Hyde Park on Hudson

hyde park on hudsonJune 1939 was an important time in American history.  It was the first time that the King of England came to the United States for a visit.  This occurred when King George (Samuel West) and Queen Elizabeth (Olivia Colman) were on the British throne and the American president was Franklin Delano Roosevelt (Bill Murray). World War II was looming on the horizon in Europe and England was desperate for the United States backing against the Germans.  In the U.S. the Great Depression’s effect was still being felt.

If you are interested in the history and occurrences of what went on just prior to and during the visit then I advise you to take in Roger Michell’s (Notting Hill, Changing Lanes) slow moving picture. Though I do advise this with a recommendation that you have to have a high tolerance for boredom. By slow moving I mean at a pace a snail would be comfortable with. The entire story is told from the viewpoint of a distant female relative of FDR. A woman who lived a solitary life in rural New York State taking care of her elderly aunt (Eleanor Bron). This female cousin has nothing special about her. She is neither exceedingly beautiful, witty nor young. Truth be told she is quite a dull woman. Maybe that is why the film has such a slow pace. Honestly a woman on the fringes who was hardly noticed really doesn’t seem material for a film in my opinion.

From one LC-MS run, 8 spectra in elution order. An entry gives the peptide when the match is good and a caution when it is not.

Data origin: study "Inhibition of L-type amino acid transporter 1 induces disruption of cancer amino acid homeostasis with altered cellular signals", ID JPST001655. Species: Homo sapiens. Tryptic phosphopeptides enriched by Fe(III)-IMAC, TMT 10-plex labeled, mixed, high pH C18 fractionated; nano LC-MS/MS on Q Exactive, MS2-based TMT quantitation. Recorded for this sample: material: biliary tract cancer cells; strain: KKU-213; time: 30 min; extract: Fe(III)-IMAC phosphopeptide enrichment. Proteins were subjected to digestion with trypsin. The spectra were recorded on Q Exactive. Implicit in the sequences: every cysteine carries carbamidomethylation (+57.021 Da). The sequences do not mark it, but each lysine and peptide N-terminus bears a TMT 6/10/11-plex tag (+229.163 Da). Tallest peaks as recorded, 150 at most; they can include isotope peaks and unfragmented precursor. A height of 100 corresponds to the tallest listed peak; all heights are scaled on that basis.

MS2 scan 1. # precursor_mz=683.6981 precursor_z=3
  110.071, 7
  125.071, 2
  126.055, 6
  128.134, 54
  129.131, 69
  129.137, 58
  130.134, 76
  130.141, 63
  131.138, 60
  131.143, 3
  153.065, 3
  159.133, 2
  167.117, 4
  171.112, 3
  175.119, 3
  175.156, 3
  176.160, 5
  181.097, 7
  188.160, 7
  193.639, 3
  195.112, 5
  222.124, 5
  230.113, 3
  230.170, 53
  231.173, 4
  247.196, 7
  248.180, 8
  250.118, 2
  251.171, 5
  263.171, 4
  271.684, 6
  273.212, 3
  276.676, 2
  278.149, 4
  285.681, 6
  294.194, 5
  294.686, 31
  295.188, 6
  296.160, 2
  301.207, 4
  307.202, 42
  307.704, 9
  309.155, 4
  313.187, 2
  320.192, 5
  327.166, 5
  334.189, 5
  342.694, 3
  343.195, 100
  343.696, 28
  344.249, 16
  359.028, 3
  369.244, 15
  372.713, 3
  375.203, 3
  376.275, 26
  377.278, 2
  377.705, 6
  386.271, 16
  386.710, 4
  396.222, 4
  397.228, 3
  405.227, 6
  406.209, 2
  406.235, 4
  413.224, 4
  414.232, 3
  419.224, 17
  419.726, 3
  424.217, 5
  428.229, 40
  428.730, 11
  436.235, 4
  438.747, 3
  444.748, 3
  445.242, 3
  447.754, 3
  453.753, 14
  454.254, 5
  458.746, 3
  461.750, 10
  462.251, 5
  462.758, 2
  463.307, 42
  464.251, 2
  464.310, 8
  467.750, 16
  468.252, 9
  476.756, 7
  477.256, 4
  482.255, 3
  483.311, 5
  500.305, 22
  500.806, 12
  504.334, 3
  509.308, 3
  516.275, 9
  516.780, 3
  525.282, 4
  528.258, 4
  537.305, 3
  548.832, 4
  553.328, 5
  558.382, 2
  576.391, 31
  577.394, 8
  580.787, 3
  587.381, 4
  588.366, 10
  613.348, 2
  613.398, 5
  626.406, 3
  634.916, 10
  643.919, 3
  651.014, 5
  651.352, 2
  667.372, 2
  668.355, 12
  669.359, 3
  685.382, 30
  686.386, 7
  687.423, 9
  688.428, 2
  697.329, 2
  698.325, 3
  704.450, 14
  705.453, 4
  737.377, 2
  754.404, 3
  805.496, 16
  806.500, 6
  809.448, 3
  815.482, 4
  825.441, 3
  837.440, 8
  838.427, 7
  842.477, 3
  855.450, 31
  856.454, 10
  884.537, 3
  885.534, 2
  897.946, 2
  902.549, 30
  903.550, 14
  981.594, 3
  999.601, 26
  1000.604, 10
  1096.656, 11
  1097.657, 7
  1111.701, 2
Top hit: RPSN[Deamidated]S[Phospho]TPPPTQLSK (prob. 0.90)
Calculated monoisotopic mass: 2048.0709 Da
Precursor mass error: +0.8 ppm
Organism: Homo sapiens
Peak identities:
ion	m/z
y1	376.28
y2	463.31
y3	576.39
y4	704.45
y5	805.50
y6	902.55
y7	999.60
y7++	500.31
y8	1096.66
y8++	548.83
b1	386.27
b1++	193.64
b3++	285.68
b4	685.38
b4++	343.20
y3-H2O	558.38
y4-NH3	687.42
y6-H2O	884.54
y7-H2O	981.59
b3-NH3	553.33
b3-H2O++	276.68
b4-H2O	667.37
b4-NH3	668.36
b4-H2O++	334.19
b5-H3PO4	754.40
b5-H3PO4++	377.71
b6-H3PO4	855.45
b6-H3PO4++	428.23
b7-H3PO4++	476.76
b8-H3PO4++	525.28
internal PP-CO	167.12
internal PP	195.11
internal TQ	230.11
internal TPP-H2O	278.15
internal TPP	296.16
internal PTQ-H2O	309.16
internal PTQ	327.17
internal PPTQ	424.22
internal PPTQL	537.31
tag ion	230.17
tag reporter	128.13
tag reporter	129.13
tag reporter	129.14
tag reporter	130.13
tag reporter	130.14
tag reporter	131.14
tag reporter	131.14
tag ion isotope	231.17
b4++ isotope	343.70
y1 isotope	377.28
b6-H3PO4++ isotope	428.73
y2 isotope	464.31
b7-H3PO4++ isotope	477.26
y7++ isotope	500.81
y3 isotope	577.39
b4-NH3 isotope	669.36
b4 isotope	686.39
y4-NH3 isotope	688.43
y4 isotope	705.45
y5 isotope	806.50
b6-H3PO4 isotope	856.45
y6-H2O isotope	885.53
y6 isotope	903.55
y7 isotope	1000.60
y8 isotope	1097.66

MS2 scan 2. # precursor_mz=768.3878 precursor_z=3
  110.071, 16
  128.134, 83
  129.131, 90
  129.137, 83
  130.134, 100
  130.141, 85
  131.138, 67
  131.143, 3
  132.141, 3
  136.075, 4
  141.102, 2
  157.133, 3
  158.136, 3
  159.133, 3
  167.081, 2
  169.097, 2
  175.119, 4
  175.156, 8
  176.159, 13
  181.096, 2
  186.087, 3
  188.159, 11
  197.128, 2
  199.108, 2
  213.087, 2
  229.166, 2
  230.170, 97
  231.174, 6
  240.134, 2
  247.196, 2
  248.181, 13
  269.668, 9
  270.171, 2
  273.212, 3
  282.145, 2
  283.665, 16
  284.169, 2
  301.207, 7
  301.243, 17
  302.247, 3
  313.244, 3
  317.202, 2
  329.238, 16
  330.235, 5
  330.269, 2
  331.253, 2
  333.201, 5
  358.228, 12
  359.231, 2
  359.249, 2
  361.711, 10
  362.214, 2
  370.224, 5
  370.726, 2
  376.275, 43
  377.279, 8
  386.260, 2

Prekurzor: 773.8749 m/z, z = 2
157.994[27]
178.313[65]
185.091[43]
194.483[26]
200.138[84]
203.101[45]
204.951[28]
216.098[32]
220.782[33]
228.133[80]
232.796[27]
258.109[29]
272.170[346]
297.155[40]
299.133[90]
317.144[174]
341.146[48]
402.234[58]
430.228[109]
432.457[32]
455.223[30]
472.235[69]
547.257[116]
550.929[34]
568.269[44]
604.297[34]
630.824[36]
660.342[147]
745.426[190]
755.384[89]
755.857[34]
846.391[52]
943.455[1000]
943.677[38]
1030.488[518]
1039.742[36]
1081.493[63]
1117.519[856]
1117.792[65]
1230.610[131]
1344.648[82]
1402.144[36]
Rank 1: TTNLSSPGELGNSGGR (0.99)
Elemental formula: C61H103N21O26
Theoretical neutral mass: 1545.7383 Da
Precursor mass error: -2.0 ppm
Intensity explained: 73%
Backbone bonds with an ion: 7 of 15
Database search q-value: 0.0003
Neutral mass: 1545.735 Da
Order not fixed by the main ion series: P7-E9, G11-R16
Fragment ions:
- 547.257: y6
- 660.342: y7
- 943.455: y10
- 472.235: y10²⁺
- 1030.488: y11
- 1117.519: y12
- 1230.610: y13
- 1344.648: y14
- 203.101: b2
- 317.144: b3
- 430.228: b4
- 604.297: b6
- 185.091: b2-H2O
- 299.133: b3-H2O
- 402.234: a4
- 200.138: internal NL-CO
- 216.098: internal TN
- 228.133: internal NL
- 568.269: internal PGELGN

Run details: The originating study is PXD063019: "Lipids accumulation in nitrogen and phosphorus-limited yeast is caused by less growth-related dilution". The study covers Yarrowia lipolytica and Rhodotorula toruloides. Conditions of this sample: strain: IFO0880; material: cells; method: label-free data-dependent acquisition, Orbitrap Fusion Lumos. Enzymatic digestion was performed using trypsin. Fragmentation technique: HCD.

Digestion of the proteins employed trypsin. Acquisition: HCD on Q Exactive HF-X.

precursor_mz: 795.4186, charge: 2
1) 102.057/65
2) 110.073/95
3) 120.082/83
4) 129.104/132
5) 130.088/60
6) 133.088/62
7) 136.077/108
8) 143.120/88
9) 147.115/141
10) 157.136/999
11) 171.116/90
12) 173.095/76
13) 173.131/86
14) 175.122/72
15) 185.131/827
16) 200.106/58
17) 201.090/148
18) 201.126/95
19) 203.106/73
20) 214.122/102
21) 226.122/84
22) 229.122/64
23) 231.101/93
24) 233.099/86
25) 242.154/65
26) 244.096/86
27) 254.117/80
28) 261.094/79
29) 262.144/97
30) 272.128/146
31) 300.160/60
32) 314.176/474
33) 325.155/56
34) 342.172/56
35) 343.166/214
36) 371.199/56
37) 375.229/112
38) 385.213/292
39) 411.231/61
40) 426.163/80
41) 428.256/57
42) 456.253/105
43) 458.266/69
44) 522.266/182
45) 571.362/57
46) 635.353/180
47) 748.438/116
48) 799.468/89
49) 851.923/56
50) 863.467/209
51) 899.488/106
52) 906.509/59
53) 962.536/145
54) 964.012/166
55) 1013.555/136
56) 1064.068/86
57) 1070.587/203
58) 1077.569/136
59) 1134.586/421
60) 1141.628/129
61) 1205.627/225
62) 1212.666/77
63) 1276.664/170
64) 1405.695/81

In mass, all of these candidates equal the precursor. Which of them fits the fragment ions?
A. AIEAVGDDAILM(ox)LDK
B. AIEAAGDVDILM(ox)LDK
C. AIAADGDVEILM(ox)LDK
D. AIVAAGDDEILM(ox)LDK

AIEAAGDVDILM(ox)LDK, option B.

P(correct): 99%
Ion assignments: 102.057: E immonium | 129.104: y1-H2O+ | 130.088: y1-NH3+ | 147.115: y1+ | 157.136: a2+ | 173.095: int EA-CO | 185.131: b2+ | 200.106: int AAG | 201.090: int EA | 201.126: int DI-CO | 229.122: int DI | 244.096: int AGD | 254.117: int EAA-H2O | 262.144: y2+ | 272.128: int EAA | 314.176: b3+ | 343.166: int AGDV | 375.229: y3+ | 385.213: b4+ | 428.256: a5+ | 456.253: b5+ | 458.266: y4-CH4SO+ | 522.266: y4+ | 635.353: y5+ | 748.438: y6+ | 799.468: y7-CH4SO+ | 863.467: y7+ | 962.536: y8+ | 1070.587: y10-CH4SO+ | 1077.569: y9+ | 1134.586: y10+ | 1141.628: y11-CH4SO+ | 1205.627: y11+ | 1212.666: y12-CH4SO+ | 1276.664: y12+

There was probably a meatier and more fluid moving film to be made here. I mean, we are partially covering the affair of an American president with his far removed cousin, Daisy (Laura Linney). Why it never comes to fruition is due to the fact that Michell never really seems all that interested in his characters, which is strange since this is largely a biopic. The digging into their modus operatus is superficial and shallow. We never are given any hint as to why certain characters acted the way they did. The result was that I found my attention wandering when I really wanted to like it and spend my 94 minutes learning something more about Roosevelt and the King George we were introduced to in the wonderful film The King’s Speech.

I don’t fault Laura Linney or Bill Murray for the weakness of the film as they both turned in good performances. Neither is given very much to work with though Murray’s certainly is the showier role of the two. The extent of what is asked of Linney is to stand at the fringes of rooms, sit in the passenger seat of a car or smoke a cigarette in the woods. Not exactly something that is going to get an actress noticed.

In the film FDR would take Daisy for rides in the countryside to help him forget the “weight of the world”. Maybe I should take a similar ride in order to forget this film?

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